Think your job is terrible? Then spare a thought for our ancestors for whom working as a toad doctor and leech bait were legitimate ways to pay the rent.
Yes, lying in a pond waiting for leeches to latch onto your bare legs and then selling the bloodsuckers on to pharmacists was a popular career path in the early 1800s.
It was not without its hazards though. One Parisian supplier awoke to find himself “completely exhausted and covered in blood” after his collection of leeches got loose overnight, The Newcastle Guardian reported.
Or if you were really strapped for cash in the 1900s, you could offer to “eat” the mortal sins of the recently deceased by dining off the body of a corpse.
John Pickard raised his pennies by becoming the official “dog whipper of Exeter Cathedral”, a role which saw him charged with keeping unruly pets away from Sunday services.
According to the Western Times in 1901, Pickard’s enthusiasm for his job meant he “did not confine himself to dogs alone”, and would pay “special attention” to dozing youths with “a crack on the head with the silver mitred end of his staff.”
Pickard’s unofficial role was somewhat similar to a job advert placed in the Illustrated Police News in 1886, which announced that prison commissioners in Scotland were seeking a “whipper of juvenile offenders.”
The position was not filled however, due to strong local opposition to the punishment.
If leeches did not cure one’s ailments, the afflicted were also able to turn to the skills of the “toad doctor”. Treatment entailed simply applying toads to the affected areas, the Western Gazette revealed.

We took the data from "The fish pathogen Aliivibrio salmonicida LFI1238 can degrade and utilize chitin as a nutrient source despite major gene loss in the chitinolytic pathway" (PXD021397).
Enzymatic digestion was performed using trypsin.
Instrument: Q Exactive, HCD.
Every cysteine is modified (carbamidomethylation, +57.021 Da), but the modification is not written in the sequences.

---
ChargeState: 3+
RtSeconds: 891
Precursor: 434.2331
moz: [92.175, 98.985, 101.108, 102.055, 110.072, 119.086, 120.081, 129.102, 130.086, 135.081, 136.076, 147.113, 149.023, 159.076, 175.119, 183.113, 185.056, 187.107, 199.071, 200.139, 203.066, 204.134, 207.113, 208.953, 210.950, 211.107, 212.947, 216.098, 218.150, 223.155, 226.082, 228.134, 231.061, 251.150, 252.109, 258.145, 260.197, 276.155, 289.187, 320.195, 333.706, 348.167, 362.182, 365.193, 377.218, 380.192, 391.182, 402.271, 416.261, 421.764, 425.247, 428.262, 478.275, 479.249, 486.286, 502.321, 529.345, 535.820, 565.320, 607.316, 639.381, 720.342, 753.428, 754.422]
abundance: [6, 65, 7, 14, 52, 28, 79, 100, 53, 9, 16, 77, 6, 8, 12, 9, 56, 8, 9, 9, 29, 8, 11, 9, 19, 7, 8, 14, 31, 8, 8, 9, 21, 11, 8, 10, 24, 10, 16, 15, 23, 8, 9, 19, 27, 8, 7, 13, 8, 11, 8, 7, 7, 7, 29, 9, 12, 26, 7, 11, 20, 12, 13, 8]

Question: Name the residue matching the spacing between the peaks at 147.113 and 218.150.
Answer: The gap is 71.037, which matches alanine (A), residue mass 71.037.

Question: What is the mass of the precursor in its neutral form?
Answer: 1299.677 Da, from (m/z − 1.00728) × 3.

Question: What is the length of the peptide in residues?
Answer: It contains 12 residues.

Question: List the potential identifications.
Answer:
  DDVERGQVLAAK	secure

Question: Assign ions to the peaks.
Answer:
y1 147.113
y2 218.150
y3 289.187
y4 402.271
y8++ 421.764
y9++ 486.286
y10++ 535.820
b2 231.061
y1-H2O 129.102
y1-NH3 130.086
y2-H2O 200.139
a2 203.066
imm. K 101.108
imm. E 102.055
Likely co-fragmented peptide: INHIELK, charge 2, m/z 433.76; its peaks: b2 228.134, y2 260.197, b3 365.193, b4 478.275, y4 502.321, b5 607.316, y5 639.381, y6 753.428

In 1903 The Evening Telegraph announced that a Royal rat catcher was wanted at Windsor because the royal farms were swarming with rats that would go "uninvited into the castle!" The role was a busy one, as demonstrated by former royal rat catcher, John Newton, who began rat catching in 1860 and could catch up to 340 rats in one night.
In the North, "knocking-up" was an institution created by the working class. A designated man or woman would tap on workers’ windows with a spindly wire attached to a lengthy bamboo stave to prevent them from oversleeping and losing earnings.
In the course of a life-time a "knocker-up" would be expected to cover thousands of miles for his or her thankless task – frequently in appalling and treacherous conditions. The occupation came with such a weight of duty to the slumbering workers, that failure to wake their clients would bring with it untold shame, non-payment and an instant dismissal.
Rhoda Breakell, Head of Genes Reunited, said: “With many traditional professions and trades dying out, it is fascinating to look further back and see some of the bizarre jobs available to our ancestors.
"It could be that in a hundred years time our descendants will find the notion of a chimney sweep as strange as we find the idea of a toad doctor."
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